Reduced nicotinamide mononucleotide is a new and potent nad+ precursor in mammalian cells and mice

Rubén Zapata-Pérez, Alessandra Tammaro, Bauke V. Schomakers, Angelique M. L. Scantlebery, Simone Denis, Hyung L. Elfrink, Judith Giroud-Gerbetant, Carles Cantó, Carmen López-Leonardo, Rebecca L. McIntyre, Michel van Weeghel, Álvaro Sánchez-Ferrer, Riekelt H. Houtkooper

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47 Citations (Scopus)


Nicotinamide adenine dinucleotide (NAD+) homeostasis is constantly compromised due to degradation by NAD+-dependent enzymes. NAD+ replenishment by sup-plementation with the NAD+ precursors nicotinamide mononucleotide (NMN) and nicotinamide riboside (NR) can alleviate this imbalance. However, NMN and NR are limited by their mild effect on the cellular NAD+ pool and the need of high doses. Here, we report a synthesis method of a reduced form of NMN (NMNH), and identify this molecule as a new NAD+ precursor for the first time. We show that NMNH increases NAD+ levels to a much higher extent and faster than NMN or NR, and that it is metabolized through a different, NRK and NAMPT-independent, pathway. We also demonstrate that NMNH reduces damage and accelerates repair in renal tubular epithelial cells upon hypoxia/reoxygenation injury. Finally, we find that NMNH administration in mice causes a rapid and sustained NAD+ surge in whole blood, which is accompanied by increased NAD+ levels in liver, kidney, muscle, brain, brown adipose tissue, and heart, but not in white adipose tissue. Together, our data highlight NMNH as a new NAD+ precursor with therapeutic potential for acute kidney injury, confirm the existence of a novel pathway for the recycling of reduced NAD+ precursors and establish NMNH as a member of the new family of reduced NAD+ precursors.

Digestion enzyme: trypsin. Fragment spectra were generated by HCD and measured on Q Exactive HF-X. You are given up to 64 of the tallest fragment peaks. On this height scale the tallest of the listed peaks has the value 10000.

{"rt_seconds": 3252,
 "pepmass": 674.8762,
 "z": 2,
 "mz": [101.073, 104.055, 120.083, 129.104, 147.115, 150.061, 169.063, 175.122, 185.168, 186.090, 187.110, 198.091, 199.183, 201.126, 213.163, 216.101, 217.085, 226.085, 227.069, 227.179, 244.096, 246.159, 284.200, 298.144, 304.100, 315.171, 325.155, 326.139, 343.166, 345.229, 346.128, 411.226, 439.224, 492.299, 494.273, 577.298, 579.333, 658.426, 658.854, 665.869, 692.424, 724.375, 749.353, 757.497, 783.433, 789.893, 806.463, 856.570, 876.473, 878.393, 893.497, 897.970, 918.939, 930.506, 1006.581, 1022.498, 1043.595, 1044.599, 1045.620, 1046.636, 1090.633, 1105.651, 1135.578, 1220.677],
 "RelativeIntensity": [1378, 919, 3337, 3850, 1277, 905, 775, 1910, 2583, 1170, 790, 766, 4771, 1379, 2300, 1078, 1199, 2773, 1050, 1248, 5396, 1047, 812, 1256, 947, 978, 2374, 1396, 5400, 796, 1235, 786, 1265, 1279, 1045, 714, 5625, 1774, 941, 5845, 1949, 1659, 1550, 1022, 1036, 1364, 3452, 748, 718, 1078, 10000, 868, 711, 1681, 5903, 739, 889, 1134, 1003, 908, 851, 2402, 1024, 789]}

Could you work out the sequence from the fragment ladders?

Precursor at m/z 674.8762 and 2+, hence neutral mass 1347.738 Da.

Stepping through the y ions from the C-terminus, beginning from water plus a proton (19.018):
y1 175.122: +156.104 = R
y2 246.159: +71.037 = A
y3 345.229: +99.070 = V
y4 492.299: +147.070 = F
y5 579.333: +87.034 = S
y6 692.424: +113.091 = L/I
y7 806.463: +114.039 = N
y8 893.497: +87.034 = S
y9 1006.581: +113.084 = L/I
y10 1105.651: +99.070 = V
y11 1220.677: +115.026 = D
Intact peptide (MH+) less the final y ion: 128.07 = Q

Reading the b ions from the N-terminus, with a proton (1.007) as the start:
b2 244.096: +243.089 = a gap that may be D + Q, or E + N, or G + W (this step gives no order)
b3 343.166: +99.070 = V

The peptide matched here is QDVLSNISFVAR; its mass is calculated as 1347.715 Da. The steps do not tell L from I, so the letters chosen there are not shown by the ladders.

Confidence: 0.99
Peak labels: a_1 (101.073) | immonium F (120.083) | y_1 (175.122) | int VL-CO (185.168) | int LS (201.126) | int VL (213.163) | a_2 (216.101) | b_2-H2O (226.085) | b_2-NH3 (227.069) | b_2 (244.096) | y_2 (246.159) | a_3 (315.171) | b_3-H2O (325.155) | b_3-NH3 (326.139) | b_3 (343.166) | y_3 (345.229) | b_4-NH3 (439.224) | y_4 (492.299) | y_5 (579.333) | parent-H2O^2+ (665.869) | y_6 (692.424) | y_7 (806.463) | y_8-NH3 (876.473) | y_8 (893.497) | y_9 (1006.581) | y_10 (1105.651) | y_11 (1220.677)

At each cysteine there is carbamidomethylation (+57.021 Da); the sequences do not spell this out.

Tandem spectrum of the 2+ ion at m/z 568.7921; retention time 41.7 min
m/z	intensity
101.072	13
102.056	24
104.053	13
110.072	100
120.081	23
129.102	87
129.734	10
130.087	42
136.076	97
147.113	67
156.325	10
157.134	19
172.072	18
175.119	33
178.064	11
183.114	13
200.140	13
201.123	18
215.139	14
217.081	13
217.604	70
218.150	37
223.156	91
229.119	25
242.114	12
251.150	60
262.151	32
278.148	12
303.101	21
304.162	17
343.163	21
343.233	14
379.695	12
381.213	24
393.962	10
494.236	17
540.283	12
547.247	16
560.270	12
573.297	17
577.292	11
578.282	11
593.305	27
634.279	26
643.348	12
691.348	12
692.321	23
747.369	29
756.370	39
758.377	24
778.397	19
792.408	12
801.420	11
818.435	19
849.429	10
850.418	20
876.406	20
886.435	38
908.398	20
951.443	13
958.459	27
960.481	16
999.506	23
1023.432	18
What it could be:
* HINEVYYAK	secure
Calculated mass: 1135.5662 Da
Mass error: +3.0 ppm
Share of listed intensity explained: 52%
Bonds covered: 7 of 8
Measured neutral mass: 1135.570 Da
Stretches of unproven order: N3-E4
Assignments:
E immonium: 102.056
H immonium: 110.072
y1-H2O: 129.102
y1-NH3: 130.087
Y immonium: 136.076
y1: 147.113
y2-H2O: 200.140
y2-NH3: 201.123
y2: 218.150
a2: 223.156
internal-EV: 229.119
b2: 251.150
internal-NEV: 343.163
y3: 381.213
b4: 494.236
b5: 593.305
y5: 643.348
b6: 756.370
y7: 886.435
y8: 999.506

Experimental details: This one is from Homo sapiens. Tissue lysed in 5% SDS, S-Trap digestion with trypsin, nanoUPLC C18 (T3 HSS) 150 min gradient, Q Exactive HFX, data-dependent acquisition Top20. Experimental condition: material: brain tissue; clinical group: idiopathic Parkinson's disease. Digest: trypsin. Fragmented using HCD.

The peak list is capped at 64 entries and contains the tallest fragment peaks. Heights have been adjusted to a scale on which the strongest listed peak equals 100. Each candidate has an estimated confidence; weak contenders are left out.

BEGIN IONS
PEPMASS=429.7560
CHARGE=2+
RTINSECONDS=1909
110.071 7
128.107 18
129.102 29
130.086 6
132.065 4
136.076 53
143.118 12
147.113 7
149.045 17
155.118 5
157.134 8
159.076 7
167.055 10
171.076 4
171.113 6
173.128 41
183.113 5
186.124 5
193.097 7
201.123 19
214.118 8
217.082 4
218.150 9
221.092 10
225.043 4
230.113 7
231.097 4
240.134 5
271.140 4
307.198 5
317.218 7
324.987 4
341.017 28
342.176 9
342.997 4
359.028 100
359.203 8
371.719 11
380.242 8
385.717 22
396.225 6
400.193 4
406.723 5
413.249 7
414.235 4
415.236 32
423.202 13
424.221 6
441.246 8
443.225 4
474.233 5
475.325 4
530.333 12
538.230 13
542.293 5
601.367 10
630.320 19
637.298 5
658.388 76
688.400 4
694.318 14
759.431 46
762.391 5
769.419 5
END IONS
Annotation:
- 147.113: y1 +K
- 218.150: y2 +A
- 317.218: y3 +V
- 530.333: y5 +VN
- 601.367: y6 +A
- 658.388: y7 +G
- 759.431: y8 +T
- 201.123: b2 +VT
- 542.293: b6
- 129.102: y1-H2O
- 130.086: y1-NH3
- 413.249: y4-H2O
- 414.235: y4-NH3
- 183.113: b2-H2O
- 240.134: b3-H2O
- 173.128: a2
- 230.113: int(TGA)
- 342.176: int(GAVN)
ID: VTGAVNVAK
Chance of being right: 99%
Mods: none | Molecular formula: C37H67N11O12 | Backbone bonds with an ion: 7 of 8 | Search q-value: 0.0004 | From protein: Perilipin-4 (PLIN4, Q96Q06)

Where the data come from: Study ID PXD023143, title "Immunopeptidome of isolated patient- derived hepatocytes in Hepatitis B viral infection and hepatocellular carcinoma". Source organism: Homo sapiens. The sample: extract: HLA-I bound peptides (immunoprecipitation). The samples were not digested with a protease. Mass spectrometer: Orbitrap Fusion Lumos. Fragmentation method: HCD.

Original languageEnglish
Article numbere21456
Pages (from-to)1-17
Number of pages17
JournalFASEB Journal
Issue number4
Publication statusPublished - 1 Apr 2021


  • Metabolism
  • NAD
  • NMNH
  • Nicotinamide mononucleotide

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